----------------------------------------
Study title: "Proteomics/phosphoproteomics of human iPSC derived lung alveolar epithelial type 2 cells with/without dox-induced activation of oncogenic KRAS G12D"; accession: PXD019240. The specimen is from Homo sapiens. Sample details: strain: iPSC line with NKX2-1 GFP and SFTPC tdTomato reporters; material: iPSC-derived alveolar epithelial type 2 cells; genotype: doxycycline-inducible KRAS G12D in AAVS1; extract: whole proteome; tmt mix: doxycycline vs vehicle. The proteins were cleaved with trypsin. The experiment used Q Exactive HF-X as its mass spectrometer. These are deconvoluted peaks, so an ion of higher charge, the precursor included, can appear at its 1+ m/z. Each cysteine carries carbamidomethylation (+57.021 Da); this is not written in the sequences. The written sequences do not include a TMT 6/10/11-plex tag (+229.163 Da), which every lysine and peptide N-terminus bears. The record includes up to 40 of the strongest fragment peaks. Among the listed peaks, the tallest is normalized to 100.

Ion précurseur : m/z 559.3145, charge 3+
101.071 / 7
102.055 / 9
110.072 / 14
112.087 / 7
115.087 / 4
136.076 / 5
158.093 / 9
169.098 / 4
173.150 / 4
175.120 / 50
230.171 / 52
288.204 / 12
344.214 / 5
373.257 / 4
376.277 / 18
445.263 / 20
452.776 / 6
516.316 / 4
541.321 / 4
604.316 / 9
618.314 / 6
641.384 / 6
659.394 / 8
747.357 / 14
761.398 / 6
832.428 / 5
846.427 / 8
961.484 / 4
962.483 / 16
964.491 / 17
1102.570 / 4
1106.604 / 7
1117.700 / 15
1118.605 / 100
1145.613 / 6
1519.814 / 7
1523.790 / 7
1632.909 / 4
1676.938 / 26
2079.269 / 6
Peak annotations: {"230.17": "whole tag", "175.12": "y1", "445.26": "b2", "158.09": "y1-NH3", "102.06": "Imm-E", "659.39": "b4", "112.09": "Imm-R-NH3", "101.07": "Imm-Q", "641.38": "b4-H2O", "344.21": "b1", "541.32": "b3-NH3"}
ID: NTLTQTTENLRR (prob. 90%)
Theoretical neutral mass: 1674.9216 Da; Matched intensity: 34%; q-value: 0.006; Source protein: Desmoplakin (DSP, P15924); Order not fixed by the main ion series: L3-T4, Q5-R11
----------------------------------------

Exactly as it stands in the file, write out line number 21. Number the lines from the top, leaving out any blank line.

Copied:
541.321 / 4